Peginterferon and ribavirin combination therapy is an established treatment for hepatitis C infection. Peginterferon is available as two forms: pegyalted interferon alfa-2a and alfa-2b. Both are administered once weekly by subcutaneous injection. The recommended starting dose of alfa-2a for the treatment of hepatitis C is 180mcg once weekly. The recommended dose for alfa-2b is 1.5mcg per kg per week. The dose of either peginterferon may be adjusted (lowered) depending on clinical factors, such as presence of thrombocytopenia or low mood.

Ribavirin is an oral tablet administered twice daily with food. The dose is dependent on the patient’s weight, but a range of 800–1200mg a day is common. The dose of ribavirin is often adjusted to account for the presence or absence of anaemia.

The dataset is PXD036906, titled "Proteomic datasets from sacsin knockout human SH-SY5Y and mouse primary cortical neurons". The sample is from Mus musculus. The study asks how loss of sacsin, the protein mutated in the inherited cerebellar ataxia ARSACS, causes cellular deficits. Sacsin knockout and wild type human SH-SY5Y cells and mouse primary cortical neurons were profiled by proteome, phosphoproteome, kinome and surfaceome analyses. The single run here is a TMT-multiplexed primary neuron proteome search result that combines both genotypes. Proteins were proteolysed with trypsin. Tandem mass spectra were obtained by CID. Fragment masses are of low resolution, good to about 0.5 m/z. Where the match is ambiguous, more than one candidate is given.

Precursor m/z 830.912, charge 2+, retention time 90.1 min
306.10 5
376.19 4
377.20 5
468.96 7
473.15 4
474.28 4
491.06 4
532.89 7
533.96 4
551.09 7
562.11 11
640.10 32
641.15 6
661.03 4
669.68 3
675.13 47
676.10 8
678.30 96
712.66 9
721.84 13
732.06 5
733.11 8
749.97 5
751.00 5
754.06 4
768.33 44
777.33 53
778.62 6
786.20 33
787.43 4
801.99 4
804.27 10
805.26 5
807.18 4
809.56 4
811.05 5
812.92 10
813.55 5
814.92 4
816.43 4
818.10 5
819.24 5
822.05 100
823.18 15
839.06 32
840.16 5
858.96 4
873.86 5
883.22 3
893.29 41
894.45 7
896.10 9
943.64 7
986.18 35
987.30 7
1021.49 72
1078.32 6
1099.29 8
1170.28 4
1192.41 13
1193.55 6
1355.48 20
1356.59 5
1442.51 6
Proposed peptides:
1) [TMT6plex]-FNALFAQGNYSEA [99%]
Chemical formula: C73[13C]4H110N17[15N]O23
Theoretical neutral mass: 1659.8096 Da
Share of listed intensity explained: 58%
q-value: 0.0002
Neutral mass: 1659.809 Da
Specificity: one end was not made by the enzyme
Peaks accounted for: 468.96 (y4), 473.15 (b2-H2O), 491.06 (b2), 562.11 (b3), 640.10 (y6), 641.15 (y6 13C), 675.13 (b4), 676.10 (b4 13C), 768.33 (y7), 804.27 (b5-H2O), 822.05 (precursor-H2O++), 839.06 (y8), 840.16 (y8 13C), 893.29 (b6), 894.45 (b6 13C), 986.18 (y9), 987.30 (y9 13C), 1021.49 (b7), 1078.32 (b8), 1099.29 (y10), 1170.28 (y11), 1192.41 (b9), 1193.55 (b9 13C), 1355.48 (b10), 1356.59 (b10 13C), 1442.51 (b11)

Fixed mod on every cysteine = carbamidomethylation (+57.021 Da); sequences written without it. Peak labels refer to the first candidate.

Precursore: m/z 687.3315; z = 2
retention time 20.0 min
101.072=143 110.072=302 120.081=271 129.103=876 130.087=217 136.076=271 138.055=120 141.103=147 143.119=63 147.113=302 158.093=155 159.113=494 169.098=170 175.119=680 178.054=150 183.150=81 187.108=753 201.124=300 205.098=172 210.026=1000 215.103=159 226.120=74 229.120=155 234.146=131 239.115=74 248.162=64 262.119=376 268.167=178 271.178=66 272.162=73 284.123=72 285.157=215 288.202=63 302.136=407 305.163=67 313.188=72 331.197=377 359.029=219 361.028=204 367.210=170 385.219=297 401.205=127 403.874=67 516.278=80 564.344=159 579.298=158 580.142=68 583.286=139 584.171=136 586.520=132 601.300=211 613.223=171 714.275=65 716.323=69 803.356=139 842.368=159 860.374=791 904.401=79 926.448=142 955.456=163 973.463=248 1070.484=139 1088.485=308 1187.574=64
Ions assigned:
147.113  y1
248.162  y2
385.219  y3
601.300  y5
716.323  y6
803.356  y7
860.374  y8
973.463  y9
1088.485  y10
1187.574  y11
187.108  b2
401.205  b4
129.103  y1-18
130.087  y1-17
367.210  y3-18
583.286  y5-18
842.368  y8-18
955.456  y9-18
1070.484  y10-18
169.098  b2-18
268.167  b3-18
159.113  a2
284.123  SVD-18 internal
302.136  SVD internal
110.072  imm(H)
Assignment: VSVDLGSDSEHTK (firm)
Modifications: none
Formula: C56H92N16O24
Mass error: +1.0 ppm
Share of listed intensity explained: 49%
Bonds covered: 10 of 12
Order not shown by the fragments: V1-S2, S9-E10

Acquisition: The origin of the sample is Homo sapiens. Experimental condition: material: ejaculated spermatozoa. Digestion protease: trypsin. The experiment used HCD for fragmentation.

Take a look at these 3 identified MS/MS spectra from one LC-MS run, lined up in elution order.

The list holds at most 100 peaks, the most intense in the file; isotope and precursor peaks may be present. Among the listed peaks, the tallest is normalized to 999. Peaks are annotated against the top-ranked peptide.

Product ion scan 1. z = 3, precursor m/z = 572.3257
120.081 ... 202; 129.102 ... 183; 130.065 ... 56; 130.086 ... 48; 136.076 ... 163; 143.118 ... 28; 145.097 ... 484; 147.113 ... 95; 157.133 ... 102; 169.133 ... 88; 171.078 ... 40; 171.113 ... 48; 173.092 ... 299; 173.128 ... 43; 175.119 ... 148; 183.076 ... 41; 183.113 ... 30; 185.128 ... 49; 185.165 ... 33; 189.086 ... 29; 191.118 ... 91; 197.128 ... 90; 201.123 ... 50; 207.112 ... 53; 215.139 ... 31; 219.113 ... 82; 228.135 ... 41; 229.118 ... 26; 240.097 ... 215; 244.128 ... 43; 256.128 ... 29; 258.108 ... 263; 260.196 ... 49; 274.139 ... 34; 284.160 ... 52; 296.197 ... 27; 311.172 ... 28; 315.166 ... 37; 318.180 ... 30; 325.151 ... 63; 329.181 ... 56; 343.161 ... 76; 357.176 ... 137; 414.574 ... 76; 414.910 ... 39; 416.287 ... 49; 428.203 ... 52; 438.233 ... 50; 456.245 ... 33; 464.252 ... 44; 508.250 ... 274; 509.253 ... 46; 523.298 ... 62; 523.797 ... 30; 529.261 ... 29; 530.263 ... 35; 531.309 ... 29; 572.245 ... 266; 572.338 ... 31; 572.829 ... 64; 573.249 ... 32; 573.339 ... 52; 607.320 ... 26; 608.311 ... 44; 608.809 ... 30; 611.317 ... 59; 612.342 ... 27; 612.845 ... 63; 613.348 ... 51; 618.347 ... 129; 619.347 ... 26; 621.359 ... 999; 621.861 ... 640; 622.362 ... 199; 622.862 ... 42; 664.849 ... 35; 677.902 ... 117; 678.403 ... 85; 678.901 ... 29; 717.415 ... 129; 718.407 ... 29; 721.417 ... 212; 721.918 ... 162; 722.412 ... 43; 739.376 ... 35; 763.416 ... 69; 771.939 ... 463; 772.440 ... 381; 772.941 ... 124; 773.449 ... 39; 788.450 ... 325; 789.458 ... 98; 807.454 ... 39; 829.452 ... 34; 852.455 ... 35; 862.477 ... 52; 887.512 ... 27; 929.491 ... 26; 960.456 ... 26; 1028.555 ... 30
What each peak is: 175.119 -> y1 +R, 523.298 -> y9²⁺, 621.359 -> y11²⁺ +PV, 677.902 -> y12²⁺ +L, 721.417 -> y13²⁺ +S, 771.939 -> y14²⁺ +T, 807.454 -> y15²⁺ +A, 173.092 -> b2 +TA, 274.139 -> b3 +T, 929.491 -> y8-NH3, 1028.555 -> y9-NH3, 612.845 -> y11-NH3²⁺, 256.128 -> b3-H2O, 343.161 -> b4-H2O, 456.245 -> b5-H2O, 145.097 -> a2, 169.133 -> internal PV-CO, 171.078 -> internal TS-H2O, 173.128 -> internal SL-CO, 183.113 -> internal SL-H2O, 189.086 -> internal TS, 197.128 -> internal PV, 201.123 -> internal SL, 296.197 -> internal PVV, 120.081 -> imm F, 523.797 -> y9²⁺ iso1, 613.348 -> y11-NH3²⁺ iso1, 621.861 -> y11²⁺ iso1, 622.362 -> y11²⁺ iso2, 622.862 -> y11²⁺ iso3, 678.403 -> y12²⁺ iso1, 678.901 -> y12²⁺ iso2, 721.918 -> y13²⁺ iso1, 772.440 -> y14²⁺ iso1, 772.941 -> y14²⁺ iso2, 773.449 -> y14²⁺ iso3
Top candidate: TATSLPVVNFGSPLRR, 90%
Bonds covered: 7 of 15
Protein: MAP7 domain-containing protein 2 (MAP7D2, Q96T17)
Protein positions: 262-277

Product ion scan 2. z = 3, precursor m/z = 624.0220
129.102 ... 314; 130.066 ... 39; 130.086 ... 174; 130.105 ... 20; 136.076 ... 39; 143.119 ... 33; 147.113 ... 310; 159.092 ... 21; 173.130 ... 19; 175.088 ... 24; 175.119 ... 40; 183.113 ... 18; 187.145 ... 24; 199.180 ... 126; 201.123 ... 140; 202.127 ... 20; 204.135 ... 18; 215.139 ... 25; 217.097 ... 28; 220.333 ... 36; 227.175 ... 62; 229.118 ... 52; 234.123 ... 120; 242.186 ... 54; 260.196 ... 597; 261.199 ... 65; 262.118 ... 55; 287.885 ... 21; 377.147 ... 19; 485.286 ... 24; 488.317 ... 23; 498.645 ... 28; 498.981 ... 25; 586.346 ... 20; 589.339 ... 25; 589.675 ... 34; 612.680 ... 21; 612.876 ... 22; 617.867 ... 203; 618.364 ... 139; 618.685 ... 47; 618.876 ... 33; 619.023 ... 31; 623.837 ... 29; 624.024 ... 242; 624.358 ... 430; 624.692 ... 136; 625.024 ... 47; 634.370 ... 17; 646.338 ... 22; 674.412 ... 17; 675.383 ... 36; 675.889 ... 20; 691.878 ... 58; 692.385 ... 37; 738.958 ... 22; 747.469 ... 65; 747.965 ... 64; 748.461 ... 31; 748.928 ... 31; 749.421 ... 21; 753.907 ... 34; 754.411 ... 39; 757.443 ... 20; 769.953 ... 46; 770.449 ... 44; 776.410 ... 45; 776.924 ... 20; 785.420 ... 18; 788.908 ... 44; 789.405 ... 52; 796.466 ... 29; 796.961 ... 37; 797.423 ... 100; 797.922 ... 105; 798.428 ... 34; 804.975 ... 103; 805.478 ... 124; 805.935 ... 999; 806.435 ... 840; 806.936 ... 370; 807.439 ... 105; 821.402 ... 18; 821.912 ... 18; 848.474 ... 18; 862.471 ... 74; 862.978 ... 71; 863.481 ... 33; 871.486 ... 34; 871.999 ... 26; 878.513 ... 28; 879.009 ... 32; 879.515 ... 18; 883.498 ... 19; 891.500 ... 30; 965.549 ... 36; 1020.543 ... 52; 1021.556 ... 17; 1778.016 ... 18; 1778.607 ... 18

Treatment duration ranges from 24 to 72 weeks, with SVR24 rates of around 40–50% in patients with hepatitis C genotype 1, and 40–80% in patients with genotypes 2–6[7]

The peginterferon/ribavirin regimen has an extensive side effect profile, including cytopenia and mood disturbances. This limits its use in some patients, and it is estimated around 27% of patients prescribed a peginterferon stop treatment due to adverse effects[8]
. Side effects of ribavirin include dermatological effects (e.g. dermatitis, pruritis, urticaria and photosensitivity) and haematological abnormalities (e.g. anaemia).